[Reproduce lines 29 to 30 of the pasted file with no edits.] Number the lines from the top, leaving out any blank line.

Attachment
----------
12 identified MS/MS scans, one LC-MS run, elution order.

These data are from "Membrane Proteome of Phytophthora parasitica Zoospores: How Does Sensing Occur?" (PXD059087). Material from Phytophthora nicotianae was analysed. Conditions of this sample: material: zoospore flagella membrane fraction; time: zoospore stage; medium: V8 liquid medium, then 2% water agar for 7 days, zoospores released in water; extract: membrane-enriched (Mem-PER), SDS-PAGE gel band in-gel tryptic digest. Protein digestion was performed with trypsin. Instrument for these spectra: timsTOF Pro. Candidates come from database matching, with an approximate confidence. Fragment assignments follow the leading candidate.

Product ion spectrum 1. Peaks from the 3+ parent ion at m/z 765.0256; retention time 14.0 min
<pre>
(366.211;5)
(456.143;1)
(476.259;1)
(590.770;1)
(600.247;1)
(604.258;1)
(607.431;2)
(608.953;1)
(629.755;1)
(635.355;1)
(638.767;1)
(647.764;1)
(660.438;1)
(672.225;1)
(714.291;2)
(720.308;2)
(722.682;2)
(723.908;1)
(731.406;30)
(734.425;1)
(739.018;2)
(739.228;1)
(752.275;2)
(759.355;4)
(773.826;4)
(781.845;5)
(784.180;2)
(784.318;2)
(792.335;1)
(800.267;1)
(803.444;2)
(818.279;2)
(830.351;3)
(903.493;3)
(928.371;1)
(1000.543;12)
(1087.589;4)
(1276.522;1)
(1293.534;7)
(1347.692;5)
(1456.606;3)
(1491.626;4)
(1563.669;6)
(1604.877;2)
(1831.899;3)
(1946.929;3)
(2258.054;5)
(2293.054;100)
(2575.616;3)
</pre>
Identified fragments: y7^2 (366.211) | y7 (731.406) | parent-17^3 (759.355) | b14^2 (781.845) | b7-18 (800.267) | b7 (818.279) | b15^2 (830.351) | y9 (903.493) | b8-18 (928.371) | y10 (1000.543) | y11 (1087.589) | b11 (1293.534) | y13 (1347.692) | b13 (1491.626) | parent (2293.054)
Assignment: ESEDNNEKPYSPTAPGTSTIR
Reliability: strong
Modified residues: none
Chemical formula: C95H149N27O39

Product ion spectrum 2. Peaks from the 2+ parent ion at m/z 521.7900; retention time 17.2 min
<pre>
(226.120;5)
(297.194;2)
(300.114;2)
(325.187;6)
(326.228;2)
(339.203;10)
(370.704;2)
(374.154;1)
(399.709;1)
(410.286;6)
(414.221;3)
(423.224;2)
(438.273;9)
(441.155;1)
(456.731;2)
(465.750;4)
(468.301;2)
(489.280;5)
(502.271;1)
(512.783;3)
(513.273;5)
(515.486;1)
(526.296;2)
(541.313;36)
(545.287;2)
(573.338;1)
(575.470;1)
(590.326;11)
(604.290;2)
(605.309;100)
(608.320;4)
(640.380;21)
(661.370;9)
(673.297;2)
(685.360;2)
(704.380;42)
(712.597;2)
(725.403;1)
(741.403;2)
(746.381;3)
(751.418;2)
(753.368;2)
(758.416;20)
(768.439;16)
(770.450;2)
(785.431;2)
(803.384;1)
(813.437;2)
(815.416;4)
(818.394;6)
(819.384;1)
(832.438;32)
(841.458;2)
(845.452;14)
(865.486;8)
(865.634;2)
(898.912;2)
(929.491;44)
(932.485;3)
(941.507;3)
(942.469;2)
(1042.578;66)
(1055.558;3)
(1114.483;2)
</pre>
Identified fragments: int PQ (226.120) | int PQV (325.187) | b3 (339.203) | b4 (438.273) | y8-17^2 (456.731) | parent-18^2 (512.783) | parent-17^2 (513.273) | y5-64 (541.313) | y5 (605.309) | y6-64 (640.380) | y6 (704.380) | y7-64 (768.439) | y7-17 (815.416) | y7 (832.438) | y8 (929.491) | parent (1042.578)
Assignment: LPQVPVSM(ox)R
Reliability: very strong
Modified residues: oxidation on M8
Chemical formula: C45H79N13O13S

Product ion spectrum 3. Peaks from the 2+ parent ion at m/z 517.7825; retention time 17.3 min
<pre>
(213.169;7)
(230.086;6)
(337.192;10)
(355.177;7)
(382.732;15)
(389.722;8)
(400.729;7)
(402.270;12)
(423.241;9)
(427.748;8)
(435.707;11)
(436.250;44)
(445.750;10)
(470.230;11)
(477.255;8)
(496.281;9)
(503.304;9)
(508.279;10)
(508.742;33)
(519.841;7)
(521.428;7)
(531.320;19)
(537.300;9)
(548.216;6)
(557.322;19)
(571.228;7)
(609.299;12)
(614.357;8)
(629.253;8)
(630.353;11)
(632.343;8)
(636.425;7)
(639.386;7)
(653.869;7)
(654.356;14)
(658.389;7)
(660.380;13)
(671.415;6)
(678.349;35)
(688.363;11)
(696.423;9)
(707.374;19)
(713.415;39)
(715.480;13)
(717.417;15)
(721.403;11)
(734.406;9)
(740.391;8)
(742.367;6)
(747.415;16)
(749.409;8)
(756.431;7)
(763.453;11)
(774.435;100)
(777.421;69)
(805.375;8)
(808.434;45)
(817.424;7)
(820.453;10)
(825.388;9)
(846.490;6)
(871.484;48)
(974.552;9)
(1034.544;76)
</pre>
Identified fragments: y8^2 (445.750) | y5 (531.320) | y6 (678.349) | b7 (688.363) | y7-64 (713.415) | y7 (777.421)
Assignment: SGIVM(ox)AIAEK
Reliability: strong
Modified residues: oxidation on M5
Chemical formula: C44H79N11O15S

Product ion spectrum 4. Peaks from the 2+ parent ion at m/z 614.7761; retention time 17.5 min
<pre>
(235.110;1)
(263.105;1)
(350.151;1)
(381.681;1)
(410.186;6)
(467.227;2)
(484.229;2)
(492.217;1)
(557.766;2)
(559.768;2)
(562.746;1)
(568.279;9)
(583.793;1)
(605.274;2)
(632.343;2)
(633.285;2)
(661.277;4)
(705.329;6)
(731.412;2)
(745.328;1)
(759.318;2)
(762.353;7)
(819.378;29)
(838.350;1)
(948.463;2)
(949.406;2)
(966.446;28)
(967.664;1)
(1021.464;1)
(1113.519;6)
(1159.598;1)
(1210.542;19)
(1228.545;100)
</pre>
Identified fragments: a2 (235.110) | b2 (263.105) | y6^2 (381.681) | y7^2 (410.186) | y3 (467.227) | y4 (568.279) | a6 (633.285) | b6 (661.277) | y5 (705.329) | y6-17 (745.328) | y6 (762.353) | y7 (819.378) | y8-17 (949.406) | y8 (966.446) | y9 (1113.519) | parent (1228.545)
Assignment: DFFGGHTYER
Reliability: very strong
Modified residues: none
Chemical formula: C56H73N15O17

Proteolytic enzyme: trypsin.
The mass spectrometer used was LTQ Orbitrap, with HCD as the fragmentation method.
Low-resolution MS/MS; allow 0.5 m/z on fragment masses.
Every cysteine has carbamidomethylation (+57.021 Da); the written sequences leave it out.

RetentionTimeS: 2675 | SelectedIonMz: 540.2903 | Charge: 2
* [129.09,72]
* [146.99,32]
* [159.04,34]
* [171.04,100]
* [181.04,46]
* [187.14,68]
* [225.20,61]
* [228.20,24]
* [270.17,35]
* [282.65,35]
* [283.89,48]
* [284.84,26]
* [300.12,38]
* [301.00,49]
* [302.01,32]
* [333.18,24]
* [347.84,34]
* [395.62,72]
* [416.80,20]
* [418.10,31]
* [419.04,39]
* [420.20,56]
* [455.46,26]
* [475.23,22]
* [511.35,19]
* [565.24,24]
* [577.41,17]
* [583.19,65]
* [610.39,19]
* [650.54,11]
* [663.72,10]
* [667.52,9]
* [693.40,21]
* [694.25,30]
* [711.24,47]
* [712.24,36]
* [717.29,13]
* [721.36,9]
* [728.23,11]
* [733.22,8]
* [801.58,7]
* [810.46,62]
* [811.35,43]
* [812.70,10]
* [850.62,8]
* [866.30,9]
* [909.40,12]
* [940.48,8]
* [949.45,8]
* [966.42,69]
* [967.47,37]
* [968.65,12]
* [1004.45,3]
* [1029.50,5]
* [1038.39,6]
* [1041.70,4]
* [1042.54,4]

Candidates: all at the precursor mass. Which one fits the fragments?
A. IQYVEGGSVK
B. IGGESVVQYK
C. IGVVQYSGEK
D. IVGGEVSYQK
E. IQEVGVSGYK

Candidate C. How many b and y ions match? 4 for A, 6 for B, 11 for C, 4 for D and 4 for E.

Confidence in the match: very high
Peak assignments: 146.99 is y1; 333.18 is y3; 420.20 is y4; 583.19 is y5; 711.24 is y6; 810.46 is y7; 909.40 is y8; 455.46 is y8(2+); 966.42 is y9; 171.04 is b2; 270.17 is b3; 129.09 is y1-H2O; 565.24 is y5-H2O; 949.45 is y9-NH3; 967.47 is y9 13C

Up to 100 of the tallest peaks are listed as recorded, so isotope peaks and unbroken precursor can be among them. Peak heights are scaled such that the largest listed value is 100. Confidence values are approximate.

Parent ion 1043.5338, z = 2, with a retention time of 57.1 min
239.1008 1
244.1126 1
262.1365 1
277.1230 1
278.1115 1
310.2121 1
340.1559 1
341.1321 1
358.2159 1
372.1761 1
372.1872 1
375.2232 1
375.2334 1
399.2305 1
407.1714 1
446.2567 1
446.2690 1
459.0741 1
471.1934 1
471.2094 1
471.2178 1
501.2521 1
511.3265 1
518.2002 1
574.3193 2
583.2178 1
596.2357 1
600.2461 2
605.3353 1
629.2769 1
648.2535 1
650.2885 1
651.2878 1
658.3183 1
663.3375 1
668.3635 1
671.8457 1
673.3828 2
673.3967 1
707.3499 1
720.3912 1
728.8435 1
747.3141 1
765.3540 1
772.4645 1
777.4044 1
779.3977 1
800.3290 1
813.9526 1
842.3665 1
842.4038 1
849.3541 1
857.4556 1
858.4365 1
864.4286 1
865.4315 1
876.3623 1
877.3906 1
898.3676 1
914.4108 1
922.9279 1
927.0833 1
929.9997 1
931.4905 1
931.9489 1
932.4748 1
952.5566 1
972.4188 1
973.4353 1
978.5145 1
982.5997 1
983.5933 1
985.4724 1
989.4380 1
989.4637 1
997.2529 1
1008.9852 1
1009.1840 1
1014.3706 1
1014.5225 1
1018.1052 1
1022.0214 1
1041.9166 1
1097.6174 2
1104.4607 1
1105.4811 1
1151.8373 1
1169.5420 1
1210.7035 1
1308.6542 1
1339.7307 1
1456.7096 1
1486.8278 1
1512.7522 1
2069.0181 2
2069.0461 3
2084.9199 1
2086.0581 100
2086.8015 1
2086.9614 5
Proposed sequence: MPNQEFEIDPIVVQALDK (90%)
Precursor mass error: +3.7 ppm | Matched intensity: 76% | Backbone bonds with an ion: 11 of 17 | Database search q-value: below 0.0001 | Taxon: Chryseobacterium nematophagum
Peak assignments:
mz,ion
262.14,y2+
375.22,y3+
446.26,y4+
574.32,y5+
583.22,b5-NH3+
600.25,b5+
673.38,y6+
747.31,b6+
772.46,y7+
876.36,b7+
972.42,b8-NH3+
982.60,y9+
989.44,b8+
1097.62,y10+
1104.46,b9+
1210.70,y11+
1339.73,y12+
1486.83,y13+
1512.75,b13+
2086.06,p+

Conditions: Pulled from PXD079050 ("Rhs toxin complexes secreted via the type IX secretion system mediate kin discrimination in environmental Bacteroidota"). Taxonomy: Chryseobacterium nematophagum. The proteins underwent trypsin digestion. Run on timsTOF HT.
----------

(773.826;4)
(781.845;5)